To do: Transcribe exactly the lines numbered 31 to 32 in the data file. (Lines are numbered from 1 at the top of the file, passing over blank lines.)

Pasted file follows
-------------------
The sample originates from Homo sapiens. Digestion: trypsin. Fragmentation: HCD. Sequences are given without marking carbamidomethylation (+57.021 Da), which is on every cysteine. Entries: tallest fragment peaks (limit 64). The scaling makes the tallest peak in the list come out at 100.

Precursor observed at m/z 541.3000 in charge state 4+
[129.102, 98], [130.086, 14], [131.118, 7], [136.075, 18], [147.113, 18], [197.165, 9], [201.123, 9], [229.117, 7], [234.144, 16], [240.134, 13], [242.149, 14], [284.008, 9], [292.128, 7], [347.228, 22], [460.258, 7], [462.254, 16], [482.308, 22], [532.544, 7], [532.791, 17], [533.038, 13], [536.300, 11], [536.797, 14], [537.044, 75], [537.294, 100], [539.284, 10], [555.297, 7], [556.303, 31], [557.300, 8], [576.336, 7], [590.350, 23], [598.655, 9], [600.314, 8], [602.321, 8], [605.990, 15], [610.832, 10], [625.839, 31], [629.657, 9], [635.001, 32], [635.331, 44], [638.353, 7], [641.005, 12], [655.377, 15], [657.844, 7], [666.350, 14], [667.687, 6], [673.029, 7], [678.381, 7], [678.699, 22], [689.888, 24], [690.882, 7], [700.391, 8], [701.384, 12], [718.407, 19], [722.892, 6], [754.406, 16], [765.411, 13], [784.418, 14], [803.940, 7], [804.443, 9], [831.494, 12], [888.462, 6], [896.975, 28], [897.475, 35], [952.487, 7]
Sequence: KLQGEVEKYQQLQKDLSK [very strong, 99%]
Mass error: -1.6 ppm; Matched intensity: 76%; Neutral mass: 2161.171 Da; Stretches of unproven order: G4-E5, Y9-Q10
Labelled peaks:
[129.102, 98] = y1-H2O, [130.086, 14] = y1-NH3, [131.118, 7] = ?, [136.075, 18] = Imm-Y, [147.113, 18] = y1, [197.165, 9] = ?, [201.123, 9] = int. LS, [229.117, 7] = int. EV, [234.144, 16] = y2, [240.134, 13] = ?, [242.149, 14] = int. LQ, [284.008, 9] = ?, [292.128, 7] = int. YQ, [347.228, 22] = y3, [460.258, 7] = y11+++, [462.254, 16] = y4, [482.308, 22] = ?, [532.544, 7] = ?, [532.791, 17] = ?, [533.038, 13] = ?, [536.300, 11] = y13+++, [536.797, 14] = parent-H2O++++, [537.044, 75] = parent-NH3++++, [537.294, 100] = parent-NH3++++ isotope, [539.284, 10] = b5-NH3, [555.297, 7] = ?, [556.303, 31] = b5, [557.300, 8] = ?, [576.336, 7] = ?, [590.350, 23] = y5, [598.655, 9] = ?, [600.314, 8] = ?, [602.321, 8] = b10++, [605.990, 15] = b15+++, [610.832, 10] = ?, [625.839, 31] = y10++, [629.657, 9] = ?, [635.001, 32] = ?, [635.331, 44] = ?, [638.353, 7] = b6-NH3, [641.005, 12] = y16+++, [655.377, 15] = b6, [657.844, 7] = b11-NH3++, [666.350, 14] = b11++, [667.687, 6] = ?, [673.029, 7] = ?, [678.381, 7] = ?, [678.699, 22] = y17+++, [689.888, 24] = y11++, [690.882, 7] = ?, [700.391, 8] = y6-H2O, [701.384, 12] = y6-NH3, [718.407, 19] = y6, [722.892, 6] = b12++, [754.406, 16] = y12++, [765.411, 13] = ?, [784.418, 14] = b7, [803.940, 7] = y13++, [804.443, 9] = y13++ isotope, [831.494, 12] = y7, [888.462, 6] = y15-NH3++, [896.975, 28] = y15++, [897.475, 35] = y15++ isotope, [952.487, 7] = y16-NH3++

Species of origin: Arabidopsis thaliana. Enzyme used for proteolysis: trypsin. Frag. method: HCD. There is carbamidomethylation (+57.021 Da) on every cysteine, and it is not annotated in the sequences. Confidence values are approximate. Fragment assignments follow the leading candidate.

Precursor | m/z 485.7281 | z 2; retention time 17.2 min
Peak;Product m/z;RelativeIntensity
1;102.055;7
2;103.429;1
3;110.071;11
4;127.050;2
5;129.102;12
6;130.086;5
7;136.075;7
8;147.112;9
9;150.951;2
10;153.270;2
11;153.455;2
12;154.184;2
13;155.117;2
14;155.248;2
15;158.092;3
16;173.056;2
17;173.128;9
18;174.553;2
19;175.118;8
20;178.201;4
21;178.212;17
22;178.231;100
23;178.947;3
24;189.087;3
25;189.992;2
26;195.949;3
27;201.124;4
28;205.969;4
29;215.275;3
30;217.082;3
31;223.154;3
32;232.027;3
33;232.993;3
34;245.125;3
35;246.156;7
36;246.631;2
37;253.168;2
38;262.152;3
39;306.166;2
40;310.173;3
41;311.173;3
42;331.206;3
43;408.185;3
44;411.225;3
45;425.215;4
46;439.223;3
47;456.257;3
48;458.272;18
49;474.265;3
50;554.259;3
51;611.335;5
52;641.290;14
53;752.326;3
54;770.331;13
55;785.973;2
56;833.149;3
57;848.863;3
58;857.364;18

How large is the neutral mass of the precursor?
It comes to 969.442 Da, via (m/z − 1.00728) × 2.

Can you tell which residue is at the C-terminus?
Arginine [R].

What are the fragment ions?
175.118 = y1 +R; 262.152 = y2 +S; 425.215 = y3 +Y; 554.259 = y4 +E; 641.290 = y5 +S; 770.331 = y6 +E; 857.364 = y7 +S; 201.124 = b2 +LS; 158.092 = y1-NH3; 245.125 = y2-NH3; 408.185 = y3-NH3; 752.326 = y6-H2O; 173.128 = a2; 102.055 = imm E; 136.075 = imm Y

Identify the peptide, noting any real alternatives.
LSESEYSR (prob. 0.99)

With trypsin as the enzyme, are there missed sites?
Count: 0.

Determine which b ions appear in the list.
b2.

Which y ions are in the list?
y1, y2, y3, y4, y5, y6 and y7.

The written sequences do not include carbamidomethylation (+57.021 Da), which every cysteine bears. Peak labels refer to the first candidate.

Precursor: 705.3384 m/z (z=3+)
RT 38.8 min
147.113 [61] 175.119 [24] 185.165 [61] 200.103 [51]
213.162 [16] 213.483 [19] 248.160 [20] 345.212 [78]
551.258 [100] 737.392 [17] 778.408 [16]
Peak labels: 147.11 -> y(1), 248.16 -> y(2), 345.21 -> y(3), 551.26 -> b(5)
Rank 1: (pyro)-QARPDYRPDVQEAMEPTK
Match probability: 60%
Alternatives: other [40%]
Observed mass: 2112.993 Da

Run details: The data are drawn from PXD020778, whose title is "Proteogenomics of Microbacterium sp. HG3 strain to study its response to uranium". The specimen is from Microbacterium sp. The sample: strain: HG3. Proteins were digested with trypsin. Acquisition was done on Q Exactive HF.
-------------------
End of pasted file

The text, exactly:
21;178.212;17
22;178.231;100